Ever since my early 20′s, I have been getting food magazines in the mail. The subscriptions have varied over the years but I have received at least one every month for 20 years. (Current ones are Food & Wine, Cook’s Illustrated, and Saveur. How about you?)
The magazines tend to pile up for months before I attack them with scissors, cut out the recipes that I want, and tape them into four binders that I have with 20 years worth of magazine recipes. It is a long process and since the past few years have been pretty busy, it has literally been two years since I last did a scissor attack. Two years worth of magazines is a lot of magazines. There is no way I am moving those along with the other 9 billion things we have in our house so it was time to start whittling them down.
In the past, when I have started this process, I have just gone through them chronologically. But that often meant I was paging through Christmas issues in July, or BBQ special issues while the Thanksgiving turkey was in the oven. Reading about food that is completely out of season is not all that inspiring. So this time, I decided to sort them out into season and start with the summer issues. I was looking for some inspiration anyway and I certainly found it within the pages of June, July, and August magazines.
This recipe will surely become a favorite around here. I’ve always been a fan of Israeli couscous – so much so that I had no fewer than three bags of it in my pantry. Here it gets tossed with a pesto made from arugula and lots and lots of tomatoes. I like basil pesto as much as the next person, but arugula is such a nice change. It tastes brighter than its green cousin and just a tantalizing hint of bitterness. The cooking time is minimal so it is a great choice for a hot night. It is best served room temperature so it is great to bring to a potluck or a picnic (it also makes a lot and scales up easily.) And if you are one of those lucky people who has tomatoes coming out of their ears, now you have a wonderful place to park them.
I served this salad along side a beautiful vegetable terrine that I was really excited about. All of us picked at the terrine and had seconds of the couscous.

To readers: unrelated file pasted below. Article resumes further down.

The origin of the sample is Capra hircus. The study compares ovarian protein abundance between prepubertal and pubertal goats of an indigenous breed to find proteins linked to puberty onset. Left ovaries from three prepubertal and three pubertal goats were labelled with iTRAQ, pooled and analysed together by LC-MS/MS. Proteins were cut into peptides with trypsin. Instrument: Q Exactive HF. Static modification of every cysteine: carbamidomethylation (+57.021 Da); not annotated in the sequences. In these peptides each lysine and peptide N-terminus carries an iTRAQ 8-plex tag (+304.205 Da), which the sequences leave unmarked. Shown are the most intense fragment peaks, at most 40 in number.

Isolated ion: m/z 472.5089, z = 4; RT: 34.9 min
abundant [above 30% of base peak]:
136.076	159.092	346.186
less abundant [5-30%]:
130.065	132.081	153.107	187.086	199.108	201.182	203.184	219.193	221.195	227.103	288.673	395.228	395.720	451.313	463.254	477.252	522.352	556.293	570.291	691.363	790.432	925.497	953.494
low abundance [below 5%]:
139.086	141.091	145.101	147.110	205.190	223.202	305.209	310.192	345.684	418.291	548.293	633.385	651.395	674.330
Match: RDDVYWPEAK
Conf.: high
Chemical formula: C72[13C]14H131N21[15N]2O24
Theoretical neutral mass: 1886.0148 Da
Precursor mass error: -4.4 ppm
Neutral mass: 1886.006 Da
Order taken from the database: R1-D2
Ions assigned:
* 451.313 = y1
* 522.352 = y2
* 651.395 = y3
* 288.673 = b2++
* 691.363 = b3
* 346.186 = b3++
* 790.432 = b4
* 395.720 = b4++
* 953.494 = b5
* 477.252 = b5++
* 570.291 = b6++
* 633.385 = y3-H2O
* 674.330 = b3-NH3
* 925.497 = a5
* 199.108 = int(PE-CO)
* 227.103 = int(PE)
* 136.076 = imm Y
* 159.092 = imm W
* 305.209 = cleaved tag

One Year Ago: Tomato and Corn Pie
Two Years Ago: Yeast Bread Sticks
Three Years Ago: Grilled Potato Slices with Salt and Vinegar
Israeli Couscous and Tomato Salad with Arugula Pesto
Adapted from Food & Wine
One of the things I don’t like about pesto is how oily it is. I use a bit less oil in mine here. If you like you can add a full ½ cup or you can drizzle additional over the finished salad if it seems too dry.
6 ounces arugula, plus additional leaves for garnish
2 cups Israeli couscous
1/3 cup olive oil
¼ cup pine nuts
1 garlic clove, chopped
¼ cup freshly grated Parmesan cheese, plus additional for garnish
Kosher or sea salt and freshly cracked black pepper
2 pints multi-colored cherry tomatoes, halved
Bring a large pot of salted water to a boil. Add the 6 ounces of arugula and blanch for 10 seconds. Using a slotted spoon, transfer the arugula to a colander. Rinse under cold water to stop the cooking, then drain thoroughly.
Add the Israeli couscous to the boiling water and cook over moderately high heat, stirring occasionally, until it is al dente, about 10 minutes. Drain the couscous and put it in a large wide bowl. Drizzle lightly with olive oil and toss to prevent it from clumping. Let the couscous cool to room temperature.
In a small skillet, toast the pine nuts over moderate heat, tossing, until golden brown, about 2 minutes. Let cool.
Squeeze the excess water from the blanched arugula and coarsely chop it. Transfer the arugula to a food processor. (DT: I used my mini food processor for this job.) Add the pine nuts, garlic, cheese and the 1/3 cup of olive oil and process until the pine nuts are finely chopped. Season the arugula pesto with salt and pepper.
Using a spatula, stir the pesto into the cooled couscous until well combined. Gently fold in the tomatoes. Garnish the salad with the remaining arugula leaves and some freshly grated Parmesan cheese.
(I didn’t try it but I’m sure you could make this salad earlier in the day. Cover and refrigerate it but allow it to come to room temperature before you serve it.)